Optimizing Oil Wells: From A Single Sensor-Based Application to a Multi-Faceted IIoT Solution
November 19, 2019
As the oil and gas industry adopts new technologies, everyone gets more excited about the connected oil well. Despite all this interest, it’s difficult to understand exactly what exactly is being connected and the overall value this connectivity can drive.
A smart oil pump is not just a sensor attached to a pump jack, but instead is an ecosystem of sensors being processed which creates data that informs a much larger context of capability.
Below we capture just four of the base systems each location will need to begin achieving the full value that IoT can offer.
- Equipment Monitoring: is everything working as expected? Does anything need maintenance? Is the maintenance something that will enhance the operational life of the equipment? What can we learn from other locations about maintenance when we collect and correlate the data?
- Consumables Tracking: do we have enough fuel, emulsifiers, and proppants? If not, how can we automatically order refills? Does anything else nearby also need refilling? We just received an invoice from our consumable vendor, is it correct? Did I get as much as I expected, was it delivered on the day it said it was?
- Dependencies: do we have the power necessary to keep things running, or is a certain machine or system running on battery power? What is the health of the power supply? Will forecasted weather events, fires or other environmental events cause disruptions? Are the tanks or pipelines working as designed, or do we risk an outage? Are communications networks resilient? What are the conditions of physical roads?
- Production: as the well works we gather back pressure on production rates. Alternative: What are the outputs for the well, based on history and forecasts? As oil is produced and release, based on planned flow rates, are we getting what is expected for this location? Is the viscosity and other quality metrics in line with standards?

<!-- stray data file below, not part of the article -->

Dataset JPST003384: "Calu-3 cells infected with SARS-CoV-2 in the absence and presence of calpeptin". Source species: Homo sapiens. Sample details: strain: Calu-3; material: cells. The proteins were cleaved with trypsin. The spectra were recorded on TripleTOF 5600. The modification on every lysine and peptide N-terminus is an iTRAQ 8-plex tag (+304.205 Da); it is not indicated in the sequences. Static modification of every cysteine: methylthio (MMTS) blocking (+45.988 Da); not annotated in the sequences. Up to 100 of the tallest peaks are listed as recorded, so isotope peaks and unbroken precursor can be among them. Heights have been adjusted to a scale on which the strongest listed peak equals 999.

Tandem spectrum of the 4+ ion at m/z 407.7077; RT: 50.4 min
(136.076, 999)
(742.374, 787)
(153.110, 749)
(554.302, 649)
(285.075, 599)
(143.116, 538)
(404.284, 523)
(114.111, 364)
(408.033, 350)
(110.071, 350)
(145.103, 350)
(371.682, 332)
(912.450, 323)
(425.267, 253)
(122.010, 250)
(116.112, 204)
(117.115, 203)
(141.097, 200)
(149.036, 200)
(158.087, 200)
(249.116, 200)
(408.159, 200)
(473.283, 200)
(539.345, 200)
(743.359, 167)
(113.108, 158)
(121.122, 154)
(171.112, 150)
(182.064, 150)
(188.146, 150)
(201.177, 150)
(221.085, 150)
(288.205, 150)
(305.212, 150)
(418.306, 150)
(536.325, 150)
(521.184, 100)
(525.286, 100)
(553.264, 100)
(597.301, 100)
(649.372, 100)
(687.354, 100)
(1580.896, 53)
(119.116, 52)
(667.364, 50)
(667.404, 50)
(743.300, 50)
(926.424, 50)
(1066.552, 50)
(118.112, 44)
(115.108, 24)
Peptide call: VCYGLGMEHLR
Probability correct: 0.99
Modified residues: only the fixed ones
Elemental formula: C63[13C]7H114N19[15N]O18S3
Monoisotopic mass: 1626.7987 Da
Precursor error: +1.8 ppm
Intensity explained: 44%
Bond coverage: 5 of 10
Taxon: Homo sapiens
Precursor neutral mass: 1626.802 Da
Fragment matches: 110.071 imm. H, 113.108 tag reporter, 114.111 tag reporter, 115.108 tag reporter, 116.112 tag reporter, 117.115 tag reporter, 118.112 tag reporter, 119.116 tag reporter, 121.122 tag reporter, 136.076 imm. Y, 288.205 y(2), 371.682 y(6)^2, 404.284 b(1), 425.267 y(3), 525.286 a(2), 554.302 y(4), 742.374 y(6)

While much of the data that is captured at a well comes from basic analog sensors streaming a number, or digital sensors sending back “true or false” machine health data, understanding how the how that data comes together can provide tremendous value.
How Industrial IoT implementations are set up depends on business goals.
If the goal is improving yields, the output should be measured continuously, and information should be generated showing planned vs. actual output.
If the goal is to reduce maintenance costs and the risk of downtime, the information should drive predictive measures.
In most cases, data generated by sensors can contribute to gains across the board, whether increasing revenue (through optimized production) while decreasing costs (through predictive maintenance) while also making job sites safer, which reduces overall operational and reputational risk.
Thinking comprehensively about how much data can be generated from a system of sensors (not just a single sensor) will allow oil wells and any industrial equipment, especially equipment in remote, distributed locations, to be run with optimal productivity and predictability.